Not only to mention gaming input devices the actual games have become ever interactive allowing more things to be done but with the lack of buttons/input directions its starting to reach its limit. Things such as press A to open cage, to Pressing a combination in Call Of Duty for arming a bomb. Quite standard in these present games but in comparison to Super Mario on the snes its come a long way. It greatly depends on the type of game.

Obviously with the introduction to these interactive features in controlling, Game Design will change opening doors to new ideas and ways of player controllability.

Thursday, 20 January 2011

Task 19: Elements of Game Technology, part two: Sound for Games

Well I know how important sound is in games, and its also an area which many people in colleges and things don't really go for. I remember my old sound design teacher at college saying that there are not too many people doing it these days and its quite in demand. I have done sound design before (and maybe for the group project also if possible)and understand the importance of it in games. It must be done precisely to fit the visual atmosphere, its basically like adding a whole other layer to game development. Games design in essence focuses on your senses obviously sight and sound are the majors, the other senses are used less frequently in games although you could argue that the vibration feature on some game pads could be classed as touch.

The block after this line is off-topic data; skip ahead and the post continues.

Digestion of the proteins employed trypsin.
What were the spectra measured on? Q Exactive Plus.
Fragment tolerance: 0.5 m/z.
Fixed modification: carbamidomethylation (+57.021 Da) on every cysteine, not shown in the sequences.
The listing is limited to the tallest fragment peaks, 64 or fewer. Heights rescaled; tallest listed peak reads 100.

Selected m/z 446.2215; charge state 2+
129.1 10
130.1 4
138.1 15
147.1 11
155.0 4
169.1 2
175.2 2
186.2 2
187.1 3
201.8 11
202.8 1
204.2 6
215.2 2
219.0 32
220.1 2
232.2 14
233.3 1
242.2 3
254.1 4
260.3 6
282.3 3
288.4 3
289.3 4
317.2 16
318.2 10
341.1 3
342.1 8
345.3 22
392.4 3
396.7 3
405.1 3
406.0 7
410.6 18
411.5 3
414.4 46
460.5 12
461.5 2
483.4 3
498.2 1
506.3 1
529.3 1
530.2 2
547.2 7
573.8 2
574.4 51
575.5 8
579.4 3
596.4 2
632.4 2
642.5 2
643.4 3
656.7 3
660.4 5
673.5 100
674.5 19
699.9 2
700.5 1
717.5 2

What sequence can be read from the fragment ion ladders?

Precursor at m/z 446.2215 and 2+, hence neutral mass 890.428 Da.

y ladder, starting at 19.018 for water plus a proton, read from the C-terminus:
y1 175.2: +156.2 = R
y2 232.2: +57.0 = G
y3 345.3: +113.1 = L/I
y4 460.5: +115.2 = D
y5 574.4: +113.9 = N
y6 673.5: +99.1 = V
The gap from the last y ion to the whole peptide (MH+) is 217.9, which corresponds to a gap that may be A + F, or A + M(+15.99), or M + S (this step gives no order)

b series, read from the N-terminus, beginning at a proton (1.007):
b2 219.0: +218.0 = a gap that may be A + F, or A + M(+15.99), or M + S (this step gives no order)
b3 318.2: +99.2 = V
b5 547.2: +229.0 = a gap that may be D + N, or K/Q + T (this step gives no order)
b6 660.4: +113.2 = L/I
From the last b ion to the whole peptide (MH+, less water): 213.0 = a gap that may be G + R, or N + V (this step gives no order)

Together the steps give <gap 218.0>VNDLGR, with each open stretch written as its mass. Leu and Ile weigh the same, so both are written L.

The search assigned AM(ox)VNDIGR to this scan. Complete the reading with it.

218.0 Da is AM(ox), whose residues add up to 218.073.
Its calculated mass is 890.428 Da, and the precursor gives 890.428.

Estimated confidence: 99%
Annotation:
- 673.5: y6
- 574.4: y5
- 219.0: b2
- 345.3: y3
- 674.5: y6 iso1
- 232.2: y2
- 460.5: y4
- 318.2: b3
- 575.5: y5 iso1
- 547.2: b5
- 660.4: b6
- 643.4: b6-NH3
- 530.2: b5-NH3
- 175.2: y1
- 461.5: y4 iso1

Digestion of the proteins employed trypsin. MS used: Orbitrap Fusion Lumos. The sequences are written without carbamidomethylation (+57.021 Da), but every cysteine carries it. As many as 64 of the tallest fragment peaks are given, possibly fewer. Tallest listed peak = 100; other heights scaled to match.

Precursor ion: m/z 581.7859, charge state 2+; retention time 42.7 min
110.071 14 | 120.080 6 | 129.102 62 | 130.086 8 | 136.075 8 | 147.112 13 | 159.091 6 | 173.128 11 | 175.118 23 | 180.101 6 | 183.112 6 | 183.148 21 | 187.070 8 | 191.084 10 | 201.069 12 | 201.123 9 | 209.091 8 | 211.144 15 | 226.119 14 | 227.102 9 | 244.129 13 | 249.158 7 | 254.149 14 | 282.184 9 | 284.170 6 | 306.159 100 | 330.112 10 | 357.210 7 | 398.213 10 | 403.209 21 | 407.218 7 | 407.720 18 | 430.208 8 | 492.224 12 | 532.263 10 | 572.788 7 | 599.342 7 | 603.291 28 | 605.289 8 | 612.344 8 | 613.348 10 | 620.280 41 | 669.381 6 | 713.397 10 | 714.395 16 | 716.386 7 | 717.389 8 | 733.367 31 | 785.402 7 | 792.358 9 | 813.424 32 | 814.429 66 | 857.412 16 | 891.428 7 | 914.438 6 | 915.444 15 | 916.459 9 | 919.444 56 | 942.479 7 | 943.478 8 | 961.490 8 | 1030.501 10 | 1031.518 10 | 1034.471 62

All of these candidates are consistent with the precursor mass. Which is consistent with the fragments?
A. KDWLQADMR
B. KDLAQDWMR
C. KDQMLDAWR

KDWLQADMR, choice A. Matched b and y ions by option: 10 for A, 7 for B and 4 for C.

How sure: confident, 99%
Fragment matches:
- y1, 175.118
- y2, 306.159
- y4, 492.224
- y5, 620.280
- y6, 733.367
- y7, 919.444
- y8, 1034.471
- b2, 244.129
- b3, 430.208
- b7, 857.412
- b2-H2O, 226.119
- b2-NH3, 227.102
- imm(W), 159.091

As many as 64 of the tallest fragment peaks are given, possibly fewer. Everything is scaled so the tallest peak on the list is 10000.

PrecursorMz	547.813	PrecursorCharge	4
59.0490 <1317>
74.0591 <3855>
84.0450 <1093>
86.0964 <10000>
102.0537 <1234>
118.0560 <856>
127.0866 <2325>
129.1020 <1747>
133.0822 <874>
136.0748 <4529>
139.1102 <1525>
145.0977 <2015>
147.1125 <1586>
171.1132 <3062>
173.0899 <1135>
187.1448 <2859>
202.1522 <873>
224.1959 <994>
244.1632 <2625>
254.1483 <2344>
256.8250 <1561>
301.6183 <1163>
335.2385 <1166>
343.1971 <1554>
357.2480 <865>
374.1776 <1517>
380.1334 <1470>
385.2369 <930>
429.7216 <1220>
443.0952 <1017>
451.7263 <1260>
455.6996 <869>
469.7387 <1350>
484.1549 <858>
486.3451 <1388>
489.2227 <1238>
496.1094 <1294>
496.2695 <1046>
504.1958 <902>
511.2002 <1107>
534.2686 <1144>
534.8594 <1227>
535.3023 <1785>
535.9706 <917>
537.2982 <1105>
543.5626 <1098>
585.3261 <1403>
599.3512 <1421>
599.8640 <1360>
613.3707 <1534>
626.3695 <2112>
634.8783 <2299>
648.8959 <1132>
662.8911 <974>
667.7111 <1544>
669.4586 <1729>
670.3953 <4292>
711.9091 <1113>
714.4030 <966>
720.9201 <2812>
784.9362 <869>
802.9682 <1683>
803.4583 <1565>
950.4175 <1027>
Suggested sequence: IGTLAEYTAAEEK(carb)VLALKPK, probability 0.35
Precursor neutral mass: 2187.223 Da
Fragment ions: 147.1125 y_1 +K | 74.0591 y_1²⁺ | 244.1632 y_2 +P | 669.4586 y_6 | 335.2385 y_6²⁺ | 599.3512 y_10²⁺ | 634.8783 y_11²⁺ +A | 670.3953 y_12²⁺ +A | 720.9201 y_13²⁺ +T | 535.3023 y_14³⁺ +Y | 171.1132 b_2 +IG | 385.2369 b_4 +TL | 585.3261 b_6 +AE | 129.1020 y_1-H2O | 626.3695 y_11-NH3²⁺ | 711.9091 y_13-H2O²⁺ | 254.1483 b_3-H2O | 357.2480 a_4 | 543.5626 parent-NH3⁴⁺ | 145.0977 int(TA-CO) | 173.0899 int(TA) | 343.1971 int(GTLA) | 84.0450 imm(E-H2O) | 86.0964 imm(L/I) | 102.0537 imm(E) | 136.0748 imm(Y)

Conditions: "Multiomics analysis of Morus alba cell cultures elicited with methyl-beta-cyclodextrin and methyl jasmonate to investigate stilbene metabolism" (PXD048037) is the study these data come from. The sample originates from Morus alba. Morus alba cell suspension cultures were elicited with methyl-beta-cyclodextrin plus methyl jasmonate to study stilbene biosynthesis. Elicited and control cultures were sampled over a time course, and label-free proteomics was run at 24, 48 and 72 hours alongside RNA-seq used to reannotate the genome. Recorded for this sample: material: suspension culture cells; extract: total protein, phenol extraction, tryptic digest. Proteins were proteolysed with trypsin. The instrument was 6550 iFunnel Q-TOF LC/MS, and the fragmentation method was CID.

Some of my favourite pieces of music come from games and in modern games they are done so well, it is past the days of old generic computer based music. Many games have become very cinematic also and as the years have gone by the quality and funding for sound and music has gone up. Large orchestras are commonly used these days.
To specify the key sonic moments in my gaming history its kind of hard to say, as iv said some music from games are part of my playlists.

Iv played many Star Wars games which use the original soundtracks from the film which are used quite often but this doesn't really count. From the first game I bought and played (Crash Bandicoot) had some great songs for its genre, quite iconic pieces. Yeah to be honest most of the games iv played iv liked the music to.

AH yes, Good Times Nile Rogers. Remember from last year.
Well its not a bad song, I remember it going towards the Halo Themes and so quite influential. Liked the songs from the Halo Series, interesting in the 3rd with remixes of the first 2 games which I really liked to be honest.